To combat the elevated levels of inflation, the Federal Reserve announced this month that it will accelerate the planned pullback in monthly asset purchases. In addition, while the December FOMC meeting did not result in a change in the monetary policy rate, the Fed’s latest economic projections suggest that rates could increase to 2.1% by the end of 2024, with some Fed officials believing that this might happen by the end of 2023.
Fixed Income: Inflation Shaped by Supply Crunch and Labor Force Dynamics
The level and persistency of inflation caused by a combined supply crunch and shifting labor force dynamics remains the biggest surprise looking back at 2021. It’s critical to differentiate these two sources of inflation, at least in the near term. Over time, I believe that supply-driven inflation caused by supply chain delays and disruptions will ease as the virus becomes endemic. But there is no going back to a pre-Covid world.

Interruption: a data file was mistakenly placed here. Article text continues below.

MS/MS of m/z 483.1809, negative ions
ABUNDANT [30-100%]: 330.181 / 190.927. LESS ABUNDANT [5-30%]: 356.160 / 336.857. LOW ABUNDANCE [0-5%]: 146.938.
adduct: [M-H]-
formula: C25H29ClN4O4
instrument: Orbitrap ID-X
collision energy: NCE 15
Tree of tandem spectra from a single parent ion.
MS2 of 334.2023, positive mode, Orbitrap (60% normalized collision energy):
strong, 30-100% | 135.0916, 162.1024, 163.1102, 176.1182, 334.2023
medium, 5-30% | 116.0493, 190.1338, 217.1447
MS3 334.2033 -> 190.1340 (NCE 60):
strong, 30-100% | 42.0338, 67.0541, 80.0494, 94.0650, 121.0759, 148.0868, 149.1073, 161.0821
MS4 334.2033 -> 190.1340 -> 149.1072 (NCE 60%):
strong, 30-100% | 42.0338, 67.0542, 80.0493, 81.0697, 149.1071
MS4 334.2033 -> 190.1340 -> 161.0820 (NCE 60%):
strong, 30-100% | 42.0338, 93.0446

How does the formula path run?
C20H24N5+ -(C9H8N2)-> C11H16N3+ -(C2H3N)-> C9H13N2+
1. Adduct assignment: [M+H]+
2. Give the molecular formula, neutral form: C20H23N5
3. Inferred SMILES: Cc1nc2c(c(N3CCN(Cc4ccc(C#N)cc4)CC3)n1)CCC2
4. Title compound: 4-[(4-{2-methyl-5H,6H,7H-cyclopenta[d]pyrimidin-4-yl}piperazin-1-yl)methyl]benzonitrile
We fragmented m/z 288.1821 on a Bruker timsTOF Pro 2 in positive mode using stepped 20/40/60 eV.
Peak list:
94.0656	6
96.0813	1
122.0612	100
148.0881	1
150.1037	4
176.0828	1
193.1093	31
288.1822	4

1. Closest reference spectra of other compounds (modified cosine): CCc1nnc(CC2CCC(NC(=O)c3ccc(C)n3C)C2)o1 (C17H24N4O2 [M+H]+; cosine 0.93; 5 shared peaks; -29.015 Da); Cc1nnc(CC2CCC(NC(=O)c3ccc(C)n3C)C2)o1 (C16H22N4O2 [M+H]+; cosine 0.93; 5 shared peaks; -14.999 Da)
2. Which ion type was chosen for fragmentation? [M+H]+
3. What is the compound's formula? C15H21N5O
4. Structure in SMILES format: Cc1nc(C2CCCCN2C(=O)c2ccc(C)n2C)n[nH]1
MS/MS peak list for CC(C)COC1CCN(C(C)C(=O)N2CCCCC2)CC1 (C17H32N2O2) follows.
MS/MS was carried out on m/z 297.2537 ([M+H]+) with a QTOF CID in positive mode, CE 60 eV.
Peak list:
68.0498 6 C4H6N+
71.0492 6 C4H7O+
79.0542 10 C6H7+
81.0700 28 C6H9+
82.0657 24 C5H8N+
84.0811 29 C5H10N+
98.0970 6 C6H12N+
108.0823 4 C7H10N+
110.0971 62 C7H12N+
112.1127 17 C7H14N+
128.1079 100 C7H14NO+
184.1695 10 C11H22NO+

I also believe that the consumer-driven inflationary surge is on its last legs as governments globally shift or withdraw support. We have seen a resetting of labor pool expectations and in the power dynamics between labor and business. As older generations forced out of work or into retirement during the pandemic continue to stay out of the workforce, the slack that is so critical to maintaining wage levels in a service economy has faded or disappeared entirely. There is a level of wage inflation that I think is permanent and will ultimately be distributed across the value chain.
ETFs: Active ETFs Buck the Passive Trend Plus an ETF Embraces Activist Proxy Voting
The key ETF trend this year was that a tiny but growing minority of U.S. investors are showing interest in actively managed ETFs. Actively managed ETFs captured 10% of net inflows, despite comprising only 3% of assets at the start of the year.
The biggest surprise for me this year was seeing shareholder voting power returned to fund investors with the launch of Engine No. 1 Transform 500 ETF (VOTE-US). VOTE-US offers investors a low-cost, passive portfolio with activist proxy voting. With the launch of VOTE, innovation in the exchange-traded fund (ETF) space just reclaimed the shareholder vote for those looking to put their money in environmental, social, and governance (ESG) focused investments. For more details, please refer to my recent Insight article.
Private Markets: Venture Capital Activity More Than Doubled in 2021
David Kremski, VP, Director of Private Markets